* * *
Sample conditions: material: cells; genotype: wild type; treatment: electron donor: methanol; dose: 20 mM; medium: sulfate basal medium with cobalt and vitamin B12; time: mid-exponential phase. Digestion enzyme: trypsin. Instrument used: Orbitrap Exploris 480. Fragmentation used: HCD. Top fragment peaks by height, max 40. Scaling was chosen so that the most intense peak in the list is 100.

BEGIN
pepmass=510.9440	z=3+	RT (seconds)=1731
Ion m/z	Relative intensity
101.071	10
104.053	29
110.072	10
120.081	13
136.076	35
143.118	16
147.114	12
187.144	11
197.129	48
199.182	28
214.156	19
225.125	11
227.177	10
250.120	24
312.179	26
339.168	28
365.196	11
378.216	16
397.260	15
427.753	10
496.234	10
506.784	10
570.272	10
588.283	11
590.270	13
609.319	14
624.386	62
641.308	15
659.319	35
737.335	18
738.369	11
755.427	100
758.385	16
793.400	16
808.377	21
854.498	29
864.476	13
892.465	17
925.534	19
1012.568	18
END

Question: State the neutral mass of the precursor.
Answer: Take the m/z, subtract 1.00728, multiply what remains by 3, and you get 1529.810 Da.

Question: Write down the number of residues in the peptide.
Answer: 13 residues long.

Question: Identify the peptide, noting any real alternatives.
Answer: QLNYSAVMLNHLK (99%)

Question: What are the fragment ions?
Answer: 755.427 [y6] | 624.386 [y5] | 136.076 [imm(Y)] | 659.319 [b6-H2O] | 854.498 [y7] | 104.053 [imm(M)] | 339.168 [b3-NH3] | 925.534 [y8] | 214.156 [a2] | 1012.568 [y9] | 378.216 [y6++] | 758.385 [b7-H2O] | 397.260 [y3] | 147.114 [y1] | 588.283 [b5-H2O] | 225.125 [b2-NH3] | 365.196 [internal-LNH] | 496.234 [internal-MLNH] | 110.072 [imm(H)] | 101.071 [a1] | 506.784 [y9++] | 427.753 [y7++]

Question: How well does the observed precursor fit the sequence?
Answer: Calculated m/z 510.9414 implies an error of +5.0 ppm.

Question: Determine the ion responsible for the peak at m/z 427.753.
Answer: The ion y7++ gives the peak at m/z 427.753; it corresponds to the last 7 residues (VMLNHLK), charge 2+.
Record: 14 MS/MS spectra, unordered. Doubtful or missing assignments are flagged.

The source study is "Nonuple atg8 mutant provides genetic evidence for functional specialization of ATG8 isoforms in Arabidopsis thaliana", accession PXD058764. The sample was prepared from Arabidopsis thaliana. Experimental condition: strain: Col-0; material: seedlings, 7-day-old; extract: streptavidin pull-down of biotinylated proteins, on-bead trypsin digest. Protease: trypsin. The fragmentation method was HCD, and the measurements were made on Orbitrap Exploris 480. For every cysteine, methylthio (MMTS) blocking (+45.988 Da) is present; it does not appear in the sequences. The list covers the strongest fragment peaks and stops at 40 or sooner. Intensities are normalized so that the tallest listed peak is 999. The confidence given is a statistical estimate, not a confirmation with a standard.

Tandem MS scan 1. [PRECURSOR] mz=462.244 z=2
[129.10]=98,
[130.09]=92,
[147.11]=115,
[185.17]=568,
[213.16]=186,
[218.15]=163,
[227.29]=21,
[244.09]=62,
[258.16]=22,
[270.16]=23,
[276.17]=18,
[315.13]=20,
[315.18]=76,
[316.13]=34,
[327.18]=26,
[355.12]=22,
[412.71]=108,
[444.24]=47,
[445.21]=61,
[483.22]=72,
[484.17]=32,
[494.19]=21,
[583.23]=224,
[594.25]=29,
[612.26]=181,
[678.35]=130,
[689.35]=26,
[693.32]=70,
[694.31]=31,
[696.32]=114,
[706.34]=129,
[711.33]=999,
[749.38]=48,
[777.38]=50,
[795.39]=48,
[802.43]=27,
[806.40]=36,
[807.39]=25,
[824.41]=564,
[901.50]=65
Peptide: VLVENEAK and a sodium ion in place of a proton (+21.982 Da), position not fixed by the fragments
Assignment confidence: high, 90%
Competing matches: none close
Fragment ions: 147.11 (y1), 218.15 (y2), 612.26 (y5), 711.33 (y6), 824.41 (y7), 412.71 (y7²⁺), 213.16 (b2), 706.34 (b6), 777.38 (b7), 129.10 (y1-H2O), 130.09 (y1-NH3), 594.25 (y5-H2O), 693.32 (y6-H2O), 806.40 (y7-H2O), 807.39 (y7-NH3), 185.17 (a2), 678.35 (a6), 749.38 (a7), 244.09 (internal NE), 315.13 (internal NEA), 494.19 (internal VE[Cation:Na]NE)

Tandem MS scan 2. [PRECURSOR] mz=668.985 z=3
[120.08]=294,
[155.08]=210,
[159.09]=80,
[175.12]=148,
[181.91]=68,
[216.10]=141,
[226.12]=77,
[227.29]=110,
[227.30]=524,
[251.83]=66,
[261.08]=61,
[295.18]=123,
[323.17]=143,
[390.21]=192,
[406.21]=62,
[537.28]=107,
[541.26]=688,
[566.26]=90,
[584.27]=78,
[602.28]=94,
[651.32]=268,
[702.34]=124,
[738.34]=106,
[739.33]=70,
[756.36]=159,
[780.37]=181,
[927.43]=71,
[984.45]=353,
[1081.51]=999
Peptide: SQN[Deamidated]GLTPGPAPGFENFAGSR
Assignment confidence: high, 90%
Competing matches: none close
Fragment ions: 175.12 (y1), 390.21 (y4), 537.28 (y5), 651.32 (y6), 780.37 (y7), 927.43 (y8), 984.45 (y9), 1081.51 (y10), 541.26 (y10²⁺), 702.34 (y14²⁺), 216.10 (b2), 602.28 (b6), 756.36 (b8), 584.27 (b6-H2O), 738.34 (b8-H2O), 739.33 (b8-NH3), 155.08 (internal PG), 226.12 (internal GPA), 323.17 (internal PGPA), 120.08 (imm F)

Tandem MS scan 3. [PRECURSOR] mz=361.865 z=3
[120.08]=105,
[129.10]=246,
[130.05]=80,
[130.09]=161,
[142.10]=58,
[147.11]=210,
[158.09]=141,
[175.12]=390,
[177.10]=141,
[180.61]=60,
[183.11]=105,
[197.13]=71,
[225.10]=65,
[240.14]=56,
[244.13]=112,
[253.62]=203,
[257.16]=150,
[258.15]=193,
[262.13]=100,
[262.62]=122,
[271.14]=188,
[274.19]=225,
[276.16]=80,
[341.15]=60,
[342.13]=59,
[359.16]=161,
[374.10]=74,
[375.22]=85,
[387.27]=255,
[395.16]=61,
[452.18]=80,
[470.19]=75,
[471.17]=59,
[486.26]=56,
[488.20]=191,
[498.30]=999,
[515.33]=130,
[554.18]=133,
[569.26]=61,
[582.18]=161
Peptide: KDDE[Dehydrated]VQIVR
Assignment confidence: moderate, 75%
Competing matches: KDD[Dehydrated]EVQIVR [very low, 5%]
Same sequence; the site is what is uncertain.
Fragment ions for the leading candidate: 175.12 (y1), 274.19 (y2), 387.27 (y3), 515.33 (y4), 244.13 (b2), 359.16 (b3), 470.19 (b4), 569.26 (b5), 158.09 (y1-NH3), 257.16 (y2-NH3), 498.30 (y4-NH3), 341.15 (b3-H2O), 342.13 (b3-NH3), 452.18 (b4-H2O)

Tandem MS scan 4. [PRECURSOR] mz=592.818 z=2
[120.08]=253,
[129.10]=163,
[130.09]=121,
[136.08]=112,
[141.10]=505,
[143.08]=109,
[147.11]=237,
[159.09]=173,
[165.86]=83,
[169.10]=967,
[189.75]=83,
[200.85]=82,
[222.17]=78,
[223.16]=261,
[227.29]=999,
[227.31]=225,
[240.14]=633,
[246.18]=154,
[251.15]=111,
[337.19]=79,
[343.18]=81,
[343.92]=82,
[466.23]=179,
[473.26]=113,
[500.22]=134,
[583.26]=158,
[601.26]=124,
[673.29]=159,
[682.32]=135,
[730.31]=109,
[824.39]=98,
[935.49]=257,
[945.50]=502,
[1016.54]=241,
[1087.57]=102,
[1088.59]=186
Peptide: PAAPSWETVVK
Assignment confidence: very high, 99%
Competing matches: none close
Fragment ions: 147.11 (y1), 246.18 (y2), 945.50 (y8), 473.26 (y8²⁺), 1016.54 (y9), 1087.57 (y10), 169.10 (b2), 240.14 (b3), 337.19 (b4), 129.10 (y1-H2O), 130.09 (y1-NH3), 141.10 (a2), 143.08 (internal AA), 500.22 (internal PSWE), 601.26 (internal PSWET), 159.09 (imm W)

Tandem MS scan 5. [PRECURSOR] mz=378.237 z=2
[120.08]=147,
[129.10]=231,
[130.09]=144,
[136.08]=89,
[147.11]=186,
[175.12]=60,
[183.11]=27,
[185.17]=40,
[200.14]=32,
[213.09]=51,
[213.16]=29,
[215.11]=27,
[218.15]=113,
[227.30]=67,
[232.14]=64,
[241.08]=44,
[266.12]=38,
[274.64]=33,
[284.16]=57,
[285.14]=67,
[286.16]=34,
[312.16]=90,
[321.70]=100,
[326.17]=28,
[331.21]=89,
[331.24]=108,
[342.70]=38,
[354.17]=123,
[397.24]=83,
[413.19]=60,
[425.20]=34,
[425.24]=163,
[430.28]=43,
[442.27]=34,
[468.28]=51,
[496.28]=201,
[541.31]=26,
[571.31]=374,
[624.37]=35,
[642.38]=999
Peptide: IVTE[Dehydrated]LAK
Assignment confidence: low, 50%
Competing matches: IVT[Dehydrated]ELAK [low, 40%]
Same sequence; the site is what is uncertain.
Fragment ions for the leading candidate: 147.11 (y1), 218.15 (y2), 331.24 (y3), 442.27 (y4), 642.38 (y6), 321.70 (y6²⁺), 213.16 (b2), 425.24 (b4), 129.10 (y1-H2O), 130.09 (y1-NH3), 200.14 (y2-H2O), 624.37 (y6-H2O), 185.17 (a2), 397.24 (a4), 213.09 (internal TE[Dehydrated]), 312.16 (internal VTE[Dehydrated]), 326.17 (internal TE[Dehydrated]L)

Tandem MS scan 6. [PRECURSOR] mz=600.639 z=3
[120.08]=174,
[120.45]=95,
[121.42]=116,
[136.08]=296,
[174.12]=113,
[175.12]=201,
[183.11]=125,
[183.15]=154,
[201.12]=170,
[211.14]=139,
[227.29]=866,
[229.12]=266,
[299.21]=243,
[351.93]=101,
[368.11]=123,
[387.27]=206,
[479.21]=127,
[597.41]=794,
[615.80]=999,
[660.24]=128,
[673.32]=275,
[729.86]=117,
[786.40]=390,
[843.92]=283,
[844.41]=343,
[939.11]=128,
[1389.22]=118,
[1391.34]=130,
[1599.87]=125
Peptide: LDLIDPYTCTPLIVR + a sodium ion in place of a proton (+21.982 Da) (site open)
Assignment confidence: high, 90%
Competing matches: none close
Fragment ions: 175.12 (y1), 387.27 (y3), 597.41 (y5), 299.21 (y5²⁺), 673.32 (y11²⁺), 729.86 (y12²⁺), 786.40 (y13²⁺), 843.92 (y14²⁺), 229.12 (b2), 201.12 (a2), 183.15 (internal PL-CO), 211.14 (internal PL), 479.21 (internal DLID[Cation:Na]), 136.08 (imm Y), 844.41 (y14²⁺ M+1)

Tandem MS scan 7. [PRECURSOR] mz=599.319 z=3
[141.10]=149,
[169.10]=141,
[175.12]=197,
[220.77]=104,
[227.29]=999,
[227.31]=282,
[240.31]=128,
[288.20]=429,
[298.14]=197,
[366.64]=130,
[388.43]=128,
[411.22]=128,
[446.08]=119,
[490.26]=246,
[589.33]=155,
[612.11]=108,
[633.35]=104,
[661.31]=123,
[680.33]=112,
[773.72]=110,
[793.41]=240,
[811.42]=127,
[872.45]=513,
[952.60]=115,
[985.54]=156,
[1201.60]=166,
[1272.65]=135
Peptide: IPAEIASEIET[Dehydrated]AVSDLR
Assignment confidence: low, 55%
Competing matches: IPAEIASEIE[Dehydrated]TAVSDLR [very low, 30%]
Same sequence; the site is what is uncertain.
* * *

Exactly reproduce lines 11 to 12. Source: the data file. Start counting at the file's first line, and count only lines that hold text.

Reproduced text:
147.114	12
187.144	11